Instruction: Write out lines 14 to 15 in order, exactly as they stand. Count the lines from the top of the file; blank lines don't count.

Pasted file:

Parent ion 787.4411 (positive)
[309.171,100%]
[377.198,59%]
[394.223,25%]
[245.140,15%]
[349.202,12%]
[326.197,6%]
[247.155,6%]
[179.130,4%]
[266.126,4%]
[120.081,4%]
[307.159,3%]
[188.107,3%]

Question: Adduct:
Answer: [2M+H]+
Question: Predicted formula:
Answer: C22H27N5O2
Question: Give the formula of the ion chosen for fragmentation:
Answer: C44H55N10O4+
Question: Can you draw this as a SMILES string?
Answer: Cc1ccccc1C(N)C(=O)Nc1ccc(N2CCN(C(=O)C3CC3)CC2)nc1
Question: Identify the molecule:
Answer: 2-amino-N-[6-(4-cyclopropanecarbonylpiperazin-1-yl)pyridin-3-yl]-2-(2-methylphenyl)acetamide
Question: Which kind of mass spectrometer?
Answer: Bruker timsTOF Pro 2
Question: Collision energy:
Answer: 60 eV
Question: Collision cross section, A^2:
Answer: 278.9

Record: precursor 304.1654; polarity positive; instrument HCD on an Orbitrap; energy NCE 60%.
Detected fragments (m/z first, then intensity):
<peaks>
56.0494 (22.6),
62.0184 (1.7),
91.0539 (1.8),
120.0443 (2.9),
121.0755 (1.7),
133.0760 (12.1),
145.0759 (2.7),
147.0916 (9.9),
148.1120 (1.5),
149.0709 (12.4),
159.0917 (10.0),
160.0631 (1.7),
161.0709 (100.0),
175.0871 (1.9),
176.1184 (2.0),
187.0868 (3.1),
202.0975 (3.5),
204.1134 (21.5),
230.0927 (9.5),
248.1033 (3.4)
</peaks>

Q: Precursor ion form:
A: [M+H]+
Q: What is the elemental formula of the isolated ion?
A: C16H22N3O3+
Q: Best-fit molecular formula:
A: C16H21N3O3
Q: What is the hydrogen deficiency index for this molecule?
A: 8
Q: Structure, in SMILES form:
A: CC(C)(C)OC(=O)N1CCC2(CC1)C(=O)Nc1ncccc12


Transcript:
Question: Adduct:
Answer: [2M+H]+